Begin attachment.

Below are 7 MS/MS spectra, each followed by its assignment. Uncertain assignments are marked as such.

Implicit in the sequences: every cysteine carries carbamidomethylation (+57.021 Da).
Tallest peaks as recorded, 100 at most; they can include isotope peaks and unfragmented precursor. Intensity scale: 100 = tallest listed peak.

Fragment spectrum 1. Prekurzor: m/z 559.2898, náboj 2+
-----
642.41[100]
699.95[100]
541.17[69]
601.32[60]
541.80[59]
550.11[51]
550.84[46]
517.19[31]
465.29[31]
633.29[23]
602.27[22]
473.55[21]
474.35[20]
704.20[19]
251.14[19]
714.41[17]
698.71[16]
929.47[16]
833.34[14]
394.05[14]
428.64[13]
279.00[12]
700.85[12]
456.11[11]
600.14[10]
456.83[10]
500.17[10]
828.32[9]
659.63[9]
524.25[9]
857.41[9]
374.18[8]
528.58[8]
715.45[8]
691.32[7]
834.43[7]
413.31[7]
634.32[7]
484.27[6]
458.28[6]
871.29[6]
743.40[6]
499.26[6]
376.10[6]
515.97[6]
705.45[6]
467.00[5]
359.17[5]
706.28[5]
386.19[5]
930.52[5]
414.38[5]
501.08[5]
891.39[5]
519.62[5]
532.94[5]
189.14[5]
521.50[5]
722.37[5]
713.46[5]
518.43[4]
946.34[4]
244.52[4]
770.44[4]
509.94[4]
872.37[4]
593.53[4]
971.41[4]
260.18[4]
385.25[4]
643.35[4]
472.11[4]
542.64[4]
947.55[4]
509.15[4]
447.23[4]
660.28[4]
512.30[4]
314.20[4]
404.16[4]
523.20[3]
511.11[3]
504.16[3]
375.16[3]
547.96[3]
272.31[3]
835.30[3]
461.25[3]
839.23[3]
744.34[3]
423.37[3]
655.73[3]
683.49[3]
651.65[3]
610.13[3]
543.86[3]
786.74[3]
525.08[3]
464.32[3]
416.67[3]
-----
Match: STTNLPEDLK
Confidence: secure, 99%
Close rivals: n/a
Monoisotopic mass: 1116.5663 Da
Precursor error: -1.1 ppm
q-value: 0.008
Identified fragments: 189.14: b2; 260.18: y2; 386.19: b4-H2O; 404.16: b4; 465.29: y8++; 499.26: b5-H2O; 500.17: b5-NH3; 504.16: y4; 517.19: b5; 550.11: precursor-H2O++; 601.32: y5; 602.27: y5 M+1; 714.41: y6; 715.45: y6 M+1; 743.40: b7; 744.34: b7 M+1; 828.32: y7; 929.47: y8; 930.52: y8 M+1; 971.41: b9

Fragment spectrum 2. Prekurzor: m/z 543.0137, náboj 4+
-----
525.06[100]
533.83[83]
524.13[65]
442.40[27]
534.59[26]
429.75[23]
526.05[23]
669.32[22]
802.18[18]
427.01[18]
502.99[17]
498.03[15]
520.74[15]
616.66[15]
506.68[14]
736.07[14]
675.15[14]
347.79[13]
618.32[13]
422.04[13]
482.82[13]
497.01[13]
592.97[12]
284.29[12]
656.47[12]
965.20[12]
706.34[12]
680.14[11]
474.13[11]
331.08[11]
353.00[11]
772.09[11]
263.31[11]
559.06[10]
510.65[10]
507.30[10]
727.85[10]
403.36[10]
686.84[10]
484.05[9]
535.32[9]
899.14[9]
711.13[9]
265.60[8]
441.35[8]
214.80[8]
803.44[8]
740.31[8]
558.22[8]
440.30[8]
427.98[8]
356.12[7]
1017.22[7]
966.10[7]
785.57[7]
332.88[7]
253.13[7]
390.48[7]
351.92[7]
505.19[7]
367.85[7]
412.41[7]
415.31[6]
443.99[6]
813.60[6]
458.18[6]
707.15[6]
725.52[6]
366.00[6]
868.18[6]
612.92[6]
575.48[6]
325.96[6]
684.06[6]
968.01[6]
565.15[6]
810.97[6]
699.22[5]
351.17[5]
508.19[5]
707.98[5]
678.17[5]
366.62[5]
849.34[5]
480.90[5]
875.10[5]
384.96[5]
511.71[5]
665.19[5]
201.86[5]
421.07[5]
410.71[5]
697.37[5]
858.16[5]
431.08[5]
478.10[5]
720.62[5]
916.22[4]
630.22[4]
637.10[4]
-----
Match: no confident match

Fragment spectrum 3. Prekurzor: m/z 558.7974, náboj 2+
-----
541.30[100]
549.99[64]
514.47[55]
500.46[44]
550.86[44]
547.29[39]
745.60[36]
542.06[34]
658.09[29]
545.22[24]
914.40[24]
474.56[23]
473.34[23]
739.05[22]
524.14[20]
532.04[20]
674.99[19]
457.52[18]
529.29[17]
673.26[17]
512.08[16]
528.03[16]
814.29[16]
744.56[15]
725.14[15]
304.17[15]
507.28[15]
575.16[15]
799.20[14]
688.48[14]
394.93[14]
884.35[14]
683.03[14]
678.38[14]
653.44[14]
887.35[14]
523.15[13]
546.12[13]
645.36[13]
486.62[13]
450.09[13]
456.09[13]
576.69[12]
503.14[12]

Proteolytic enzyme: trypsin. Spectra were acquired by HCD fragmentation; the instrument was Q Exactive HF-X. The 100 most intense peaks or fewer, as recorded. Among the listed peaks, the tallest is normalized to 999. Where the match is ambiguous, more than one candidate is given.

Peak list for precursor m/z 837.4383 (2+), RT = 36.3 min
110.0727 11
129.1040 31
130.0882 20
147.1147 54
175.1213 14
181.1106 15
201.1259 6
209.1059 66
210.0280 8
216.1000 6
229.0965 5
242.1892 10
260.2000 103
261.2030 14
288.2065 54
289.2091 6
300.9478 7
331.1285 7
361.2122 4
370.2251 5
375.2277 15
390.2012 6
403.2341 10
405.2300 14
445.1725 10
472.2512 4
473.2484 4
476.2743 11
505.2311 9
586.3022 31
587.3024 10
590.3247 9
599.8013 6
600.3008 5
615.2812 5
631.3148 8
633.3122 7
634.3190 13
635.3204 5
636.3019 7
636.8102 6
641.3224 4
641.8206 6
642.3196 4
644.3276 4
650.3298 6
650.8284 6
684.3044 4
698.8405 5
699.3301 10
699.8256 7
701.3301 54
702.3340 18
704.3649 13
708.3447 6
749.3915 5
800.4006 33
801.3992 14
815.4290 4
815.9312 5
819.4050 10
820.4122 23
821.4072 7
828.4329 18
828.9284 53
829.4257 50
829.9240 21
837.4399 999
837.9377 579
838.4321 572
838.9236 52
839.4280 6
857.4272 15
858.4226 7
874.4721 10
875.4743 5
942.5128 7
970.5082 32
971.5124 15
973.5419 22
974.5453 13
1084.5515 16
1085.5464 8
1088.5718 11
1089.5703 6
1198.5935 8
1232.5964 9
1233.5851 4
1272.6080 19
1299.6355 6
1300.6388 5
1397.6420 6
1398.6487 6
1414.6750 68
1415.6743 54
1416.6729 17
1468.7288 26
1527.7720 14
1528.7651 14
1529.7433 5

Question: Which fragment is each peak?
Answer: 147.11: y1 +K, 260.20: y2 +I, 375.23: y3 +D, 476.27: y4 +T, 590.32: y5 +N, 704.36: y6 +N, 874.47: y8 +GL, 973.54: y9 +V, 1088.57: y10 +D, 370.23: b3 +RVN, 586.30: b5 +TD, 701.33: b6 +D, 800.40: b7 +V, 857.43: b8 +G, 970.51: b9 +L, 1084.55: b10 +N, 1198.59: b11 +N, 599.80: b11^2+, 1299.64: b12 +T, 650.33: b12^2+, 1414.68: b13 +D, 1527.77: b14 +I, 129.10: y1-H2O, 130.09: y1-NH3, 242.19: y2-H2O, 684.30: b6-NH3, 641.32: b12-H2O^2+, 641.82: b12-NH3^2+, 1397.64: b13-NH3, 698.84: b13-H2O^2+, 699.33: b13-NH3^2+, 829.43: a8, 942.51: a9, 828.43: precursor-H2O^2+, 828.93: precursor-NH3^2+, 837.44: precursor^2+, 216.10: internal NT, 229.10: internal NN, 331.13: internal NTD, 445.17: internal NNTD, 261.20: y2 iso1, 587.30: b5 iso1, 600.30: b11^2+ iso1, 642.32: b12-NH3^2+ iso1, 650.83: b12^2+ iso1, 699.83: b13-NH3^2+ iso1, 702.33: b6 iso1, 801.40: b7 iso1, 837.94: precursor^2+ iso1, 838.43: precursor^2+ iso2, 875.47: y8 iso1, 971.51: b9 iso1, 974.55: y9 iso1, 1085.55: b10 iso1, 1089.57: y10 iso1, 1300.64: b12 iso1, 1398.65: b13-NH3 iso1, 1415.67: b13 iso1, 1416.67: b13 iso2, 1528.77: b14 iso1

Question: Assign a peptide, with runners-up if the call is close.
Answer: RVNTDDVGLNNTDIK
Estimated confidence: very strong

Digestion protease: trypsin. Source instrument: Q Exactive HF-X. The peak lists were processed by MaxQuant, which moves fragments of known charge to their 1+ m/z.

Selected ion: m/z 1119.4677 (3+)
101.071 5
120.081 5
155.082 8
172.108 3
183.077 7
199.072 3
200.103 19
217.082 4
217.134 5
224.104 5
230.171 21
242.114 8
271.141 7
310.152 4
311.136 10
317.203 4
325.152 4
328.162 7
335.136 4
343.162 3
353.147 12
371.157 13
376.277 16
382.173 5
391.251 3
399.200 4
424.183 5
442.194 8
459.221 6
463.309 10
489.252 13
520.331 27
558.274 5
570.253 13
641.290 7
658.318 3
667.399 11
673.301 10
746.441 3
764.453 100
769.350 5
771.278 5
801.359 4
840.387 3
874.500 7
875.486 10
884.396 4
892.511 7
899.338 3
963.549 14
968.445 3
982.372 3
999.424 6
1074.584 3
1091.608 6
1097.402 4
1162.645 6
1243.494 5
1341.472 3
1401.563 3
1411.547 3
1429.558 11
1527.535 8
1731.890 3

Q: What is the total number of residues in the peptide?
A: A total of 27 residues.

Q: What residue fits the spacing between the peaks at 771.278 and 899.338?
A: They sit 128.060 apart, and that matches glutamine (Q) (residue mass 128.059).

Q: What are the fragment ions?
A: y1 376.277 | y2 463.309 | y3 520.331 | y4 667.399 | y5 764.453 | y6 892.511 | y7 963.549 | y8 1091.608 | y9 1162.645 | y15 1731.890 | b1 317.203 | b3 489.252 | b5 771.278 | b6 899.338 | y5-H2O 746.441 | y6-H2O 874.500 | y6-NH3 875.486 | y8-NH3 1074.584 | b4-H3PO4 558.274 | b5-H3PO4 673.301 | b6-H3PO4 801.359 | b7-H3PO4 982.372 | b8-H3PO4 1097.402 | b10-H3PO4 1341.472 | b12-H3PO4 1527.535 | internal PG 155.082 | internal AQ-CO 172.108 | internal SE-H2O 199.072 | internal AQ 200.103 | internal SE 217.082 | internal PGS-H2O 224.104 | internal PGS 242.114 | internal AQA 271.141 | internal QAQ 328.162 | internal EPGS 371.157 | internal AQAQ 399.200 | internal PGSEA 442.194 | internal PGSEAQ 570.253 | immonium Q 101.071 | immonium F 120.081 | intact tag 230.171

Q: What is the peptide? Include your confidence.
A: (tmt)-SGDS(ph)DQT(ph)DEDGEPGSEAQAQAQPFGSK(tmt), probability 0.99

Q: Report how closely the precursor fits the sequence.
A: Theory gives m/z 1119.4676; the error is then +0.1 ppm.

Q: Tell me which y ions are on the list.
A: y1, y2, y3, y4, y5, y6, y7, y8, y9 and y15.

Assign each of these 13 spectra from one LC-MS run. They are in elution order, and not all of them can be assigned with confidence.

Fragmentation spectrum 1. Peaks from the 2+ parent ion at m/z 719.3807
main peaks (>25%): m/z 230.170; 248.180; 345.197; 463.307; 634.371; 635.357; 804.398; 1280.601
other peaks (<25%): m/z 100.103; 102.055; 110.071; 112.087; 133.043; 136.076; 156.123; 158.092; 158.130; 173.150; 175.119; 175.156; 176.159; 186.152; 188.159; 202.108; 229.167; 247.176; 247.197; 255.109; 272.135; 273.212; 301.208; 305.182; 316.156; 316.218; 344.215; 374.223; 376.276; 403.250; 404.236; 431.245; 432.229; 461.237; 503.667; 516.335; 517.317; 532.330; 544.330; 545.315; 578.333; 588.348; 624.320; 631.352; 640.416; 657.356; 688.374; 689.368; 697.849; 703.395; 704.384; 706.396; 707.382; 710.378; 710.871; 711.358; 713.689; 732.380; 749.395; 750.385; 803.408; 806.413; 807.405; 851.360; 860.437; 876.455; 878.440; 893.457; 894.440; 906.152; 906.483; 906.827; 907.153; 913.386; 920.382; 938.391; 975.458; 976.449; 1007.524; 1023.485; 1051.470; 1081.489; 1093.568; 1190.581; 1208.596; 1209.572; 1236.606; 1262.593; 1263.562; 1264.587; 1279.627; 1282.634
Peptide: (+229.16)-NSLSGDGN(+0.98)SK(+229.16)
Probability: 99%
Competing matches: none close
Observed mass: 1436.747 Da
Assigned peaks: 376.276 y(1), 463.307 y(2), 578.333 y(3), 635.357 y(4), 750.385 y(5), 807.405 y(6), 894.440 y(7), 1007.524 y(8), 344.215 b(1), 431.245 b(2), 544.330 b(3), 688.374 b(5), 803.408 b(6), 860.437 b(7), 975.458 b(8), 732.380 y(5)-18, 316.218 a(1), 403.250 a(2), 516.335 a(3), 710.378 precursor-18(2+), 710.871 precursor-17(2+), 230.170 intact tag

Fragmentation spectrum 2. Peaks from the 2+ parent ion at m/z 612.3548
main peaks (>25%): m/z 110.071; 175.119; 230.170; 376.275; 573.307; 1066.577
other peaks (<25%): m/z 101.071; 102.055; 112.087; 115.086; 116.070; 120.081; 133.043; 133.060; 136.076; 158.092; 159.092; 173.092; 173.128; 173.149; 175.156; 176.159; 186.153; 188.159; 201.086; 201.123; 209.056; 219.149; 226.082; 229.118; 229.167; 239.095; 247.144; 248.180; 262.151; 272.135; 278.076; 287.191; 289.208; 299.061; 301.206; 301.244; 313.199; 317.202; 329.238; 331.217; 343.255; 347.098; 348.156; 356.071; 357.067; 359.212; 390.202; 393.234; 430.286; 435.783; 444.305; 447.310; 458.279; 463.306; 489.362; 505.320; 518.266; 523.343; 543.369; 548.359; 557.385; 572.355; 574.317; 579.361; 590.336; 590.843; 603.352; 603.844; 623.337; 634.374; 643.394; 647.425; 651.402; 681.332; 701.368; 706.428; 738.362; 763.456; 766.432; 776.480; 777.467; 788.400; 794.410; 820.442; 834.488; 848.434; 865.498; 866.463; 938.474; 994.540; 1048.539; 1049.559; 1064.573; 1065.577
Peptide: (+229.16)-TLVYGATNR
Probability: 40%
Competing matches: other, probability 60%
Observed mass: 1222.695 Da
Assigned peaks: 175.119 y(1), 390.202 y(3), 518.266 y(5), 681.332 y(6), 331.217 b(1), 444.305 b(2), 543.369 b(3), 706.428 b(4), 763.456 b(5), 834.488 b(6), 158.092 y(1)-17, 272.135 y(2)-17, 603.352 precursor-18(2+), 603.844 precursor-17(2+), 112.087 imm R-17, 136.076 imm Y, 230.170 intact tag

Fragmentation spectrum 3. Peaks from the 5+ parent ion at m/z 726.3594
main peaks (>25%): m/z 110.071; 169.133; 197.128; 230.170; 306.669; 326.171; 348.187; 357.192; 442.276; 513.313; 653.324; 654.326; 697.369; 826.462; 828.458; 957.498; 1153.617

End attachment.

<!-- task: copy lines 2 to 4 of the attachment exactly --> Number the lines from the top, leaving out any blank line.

Implicit in the sequences: every cysteine carries carbamidomethylation (+57.021 Da).
Tallest peaks as recorded, 100 at most; they can include isotope peaks and unfragmented precursor. Intensity scale: 100 = tallest listed peak.

Fragment spectrum 1. Prekurzor: m/z 559.2898, náboj 2+